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Executive Presence

I was asked by a non-profit to speak about ‘executive presence.’  Beyond thinking it was about how good one looks and how well one projects, akin to stage presence, I knew little, so I did some research and learned a lot.

My favorite definition was:  “Executive presence is an authentic quality that builds trust in others.  No matter what the leader’s personal style, people want to listen, follow, and do great work for that person.”  My preference for this definition was its inclusion of the word ‘trust.’  Those with executive presence tend to be trusted by clients, colleagues, and direct reports.  We have to make our staffs and clients confident that they are in good hands.  We are desperately looking for people we can trust.

To my surprise, I learned that executive presence is not about being polished or sophisticated, being tall, attractive, extroverted or opinionated, or about your speaking and presentation skills.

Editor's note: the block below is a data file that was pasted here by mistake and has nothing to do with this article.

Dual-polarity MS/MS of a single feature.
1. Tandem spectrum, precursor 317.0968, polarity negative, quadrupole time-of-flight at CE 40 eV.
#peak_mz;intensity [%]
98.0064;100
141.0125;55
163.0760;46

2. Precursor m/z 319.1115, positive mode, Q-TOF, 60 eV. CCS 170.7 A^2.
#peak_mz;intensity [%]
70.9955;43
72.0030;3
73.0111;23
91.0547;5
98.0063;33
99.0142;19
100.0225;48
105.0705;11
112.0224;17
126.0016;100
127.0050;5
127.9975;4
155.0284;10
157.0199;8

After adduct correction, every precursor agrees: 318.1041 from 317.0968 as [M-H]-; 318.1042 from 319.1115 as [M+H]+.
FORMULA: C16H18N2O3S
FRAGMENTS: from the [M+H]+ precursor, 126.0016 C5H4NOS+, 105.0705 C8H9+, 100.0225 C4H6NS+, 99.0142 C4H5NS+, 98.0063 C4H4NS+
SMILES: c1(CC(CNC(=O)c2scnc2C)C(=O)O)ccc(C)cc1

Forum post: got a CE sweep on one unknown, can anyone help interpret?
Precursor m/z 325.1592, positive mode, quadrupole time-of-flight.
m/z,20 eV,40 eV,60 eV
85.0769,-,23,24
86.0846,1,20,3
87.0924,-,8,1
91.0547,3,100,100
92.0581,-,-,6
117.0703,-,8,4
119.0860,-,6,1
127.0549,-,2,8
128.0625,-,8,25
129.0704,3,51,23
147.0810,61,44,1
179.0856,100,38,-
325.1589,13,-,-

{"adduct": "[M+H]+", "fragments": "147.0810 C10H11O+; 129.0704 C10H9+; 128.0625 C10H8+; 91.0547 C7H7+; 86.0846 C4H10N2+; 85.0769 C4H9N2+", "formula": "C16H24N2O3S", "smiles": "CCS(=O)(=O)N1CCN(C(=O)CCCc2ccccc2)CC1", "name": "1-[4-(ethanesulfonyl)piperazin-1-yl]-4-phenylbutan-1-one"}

People who have excellent executive presence are very good at consistently projecting specific dimensions of expression to their audiences.  This includes:

  • Personal qualities of character, internal to the person being evaluated
  • Qualities of communication, interpreted as a person’s ability to be honest, think clearly and be open to ideas
  • Relational qualities, such as understanding a person’s capacity for caring about others and having an honest interest in them

While I don’t think trust and authenticity can be manufactured, I do believe you can you build your executive presence by being true to yourself and remembering to engage fully and productively with those you are talking to.  Executive presence is entirely about the presence you project wherever you are and whatever you’re doing.

For the accompanying picture, I selected an orchestra leader because his moves must be trusted without hesitation by musicians following his gestures, his non-verbal communication signals clear intent, and he makes harmonious an eclectic set of notes and chords to achieve a pleasing outcome.  Without his presence, the orchestra would be lost, never capable of producing the sound we expected.

What do you think?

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